Social Media Lingo – Talking the talk!

Social Media Lingo – Talking the talk!


An effective communicator knows that to convey the right message, using the appropriate vocabulary is crucial.  The revolutionary Web 2.0 platforms have introduced new expressions and understanding the new buzz words is of paramount importance. Here are a few definitions that can help you sound like you’re in the know:

Avatars are graphical images representing people. They are what you are in virtual worlds. You can build a visual character with the body, clothes, behaviours, gender and name of your choice.

Blogs are websites with dated items of content in reverse chronological order, self-published by bloggers. Items – sometimes called posts – may have keyword tags associated with them, are usually available as feeds, and often allow commenting.

Chat is interaction on a web site, with a number of people adding text items one after the other into the same space at (almost) the same time. A place for chat – chat room – differs from a forum because conversations happen in “real time”, rather as they do face to face.

Friends/Followers/Fan, on social networking sites, are contacts whose profile you link to in your profile. On some sites people have to accept the link, in others, not. 

Groups are collections of individuals with some sense of unity through their activities, interests or values. They are bounded: you are in a group, or not. They differ in this from networks, which are dispersed, and defined by nodes and connections. Email lists and forums sit easily with bounded groups, blogs with networks – although the match with tools is not entirely clear-cut. A group may use a blog, and an email list may serve a network. 

Invite friends or potential clients. An invitation is sent via email to contacts encouraging them to follow you on a social platform.

Like icon is often found on social media platforms which people click on to show that they “like” an article, a comment or post. When the icon is clicked, an avatar of the commenter is often displayed.

Netiquette: The virtual dos and don’ts on social media mediums.

Plugins (features or links) are applications that are added to websites, blogs etc. with the goal to expand and reach new friends/followers.

Post is an item (picture or video) or a comment on a blog or forum.

Profile is the information that you provide about yourself when signing up for a social networking site. As well as a picture and basic information, this may include your personal and business interests, a “blurb” about yourself, and tags to help people search for like-minded people.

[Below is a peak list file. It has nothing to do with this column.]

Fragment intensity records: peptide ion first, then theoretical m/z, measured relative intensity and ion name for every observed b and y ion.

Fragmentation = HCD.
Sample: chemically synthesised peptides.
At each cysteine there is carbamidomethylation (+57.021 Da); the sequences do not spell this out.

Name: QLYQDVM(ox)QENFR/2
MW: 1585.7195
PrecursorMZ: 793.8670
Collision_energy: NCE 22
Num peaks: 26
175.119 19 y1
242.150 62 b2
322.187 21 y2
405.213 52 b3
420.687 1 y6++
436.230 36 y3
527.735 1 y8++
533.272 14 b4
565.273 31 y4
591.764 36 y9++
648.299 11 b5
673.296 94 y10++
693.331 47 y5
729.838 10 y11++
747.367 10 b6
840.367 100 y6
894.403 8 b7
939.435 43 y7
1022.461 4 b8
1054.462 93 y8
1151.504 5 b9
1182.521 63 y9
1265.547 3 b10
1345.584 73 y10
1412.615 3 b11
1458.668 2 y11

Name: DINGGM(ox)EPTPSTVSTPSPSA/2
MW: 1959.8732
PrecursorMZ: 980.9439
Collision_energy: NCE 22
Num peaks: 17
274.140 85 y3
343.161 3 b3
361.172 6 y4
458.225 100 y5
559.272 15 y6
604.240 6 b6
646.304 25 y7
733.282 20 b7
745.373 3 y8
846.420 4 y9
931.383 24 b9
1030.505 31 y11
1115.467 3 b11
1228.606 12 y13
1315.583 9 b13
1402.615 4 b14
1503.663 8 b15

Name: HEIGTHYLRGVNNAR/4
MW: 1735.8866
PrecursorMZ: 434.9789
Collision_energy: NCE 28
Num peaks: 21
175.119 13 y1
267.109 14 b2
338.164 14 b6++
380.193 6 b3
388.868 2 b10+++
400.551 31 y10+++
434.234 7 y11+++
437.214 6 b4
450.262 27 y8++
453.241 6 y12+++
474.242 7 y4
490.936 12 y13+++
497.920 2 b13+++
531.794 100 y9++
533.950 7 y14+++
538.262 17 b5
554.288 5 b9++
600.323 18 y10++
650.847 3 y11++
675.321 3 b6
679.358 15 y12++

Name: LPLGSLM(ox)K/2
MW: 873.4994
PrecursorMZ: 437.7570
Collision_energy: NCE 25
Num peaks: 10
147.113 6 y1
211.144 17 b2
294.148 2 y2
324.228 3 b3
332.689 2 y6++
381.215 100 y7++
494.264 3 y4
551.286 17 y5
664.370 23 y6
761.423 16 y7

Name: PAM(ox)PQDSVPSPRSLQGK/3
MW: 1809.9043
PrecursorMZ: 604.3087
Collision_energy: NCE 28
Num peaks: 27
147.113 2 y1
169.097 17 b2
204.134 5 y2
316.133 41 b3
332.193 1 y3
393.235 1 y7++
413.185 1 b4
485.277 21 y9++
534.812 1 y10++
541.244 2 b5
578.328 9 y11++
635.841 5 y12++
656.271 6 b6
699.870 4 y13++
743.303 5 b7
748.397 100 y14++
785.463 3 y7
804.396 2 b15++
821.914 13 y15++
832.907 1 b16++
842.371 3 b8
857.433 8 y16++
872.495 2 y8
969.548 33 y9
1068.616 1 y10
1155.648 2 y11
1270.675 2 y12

SEO or Search Engine Optimization is the process of building a website and creating content in such a way that search engines will rank the web page(s) higher in their listings.

Social Bookmarking is similar to web browser bookmarks, social bookmarking stores individual pages online and allows you to ‘tag’ them. For people who like to frequently bookmark web pages, this can provide an easier way to organize the bookmarks.

Social media is a term for the tools and platforms people use to publish, converse and share content online. The tools include blogs, wikis, podcasts, and sites to share photos and bookmarks.

Social networking sites are online places where users can create a profile for themselves, and then socialise with others using a range of social media tools including blogs, video, images, tagging, lists of friends, forums and messaging.

Tags are keywords attached to a blog post, bookmark, photo or other item of content so you and others can find them easily through searches and aggregation.

Twitter / Tweet. Twitter is a micro-blogging service that allows people to type in short messages of 140 characters or status updates that can be read by people following them. An individual message or status update is often referred to as a ‘tweet’.

Wall is a feature found on everyone’s profile page, fan page or group page. This is where visitors can leave a message for everyone to see.

Web 2.0. generally refers to the use of the web as a more social platform where users participate by generating their own content alongside the content provided by the websites.

Widgets* are stand-alone applications you can embed in other applications, like a website or a desktop, or view on its own on a PDA. These may help you to do things like subscribe to a feed, do a specialist search, or even make a donation.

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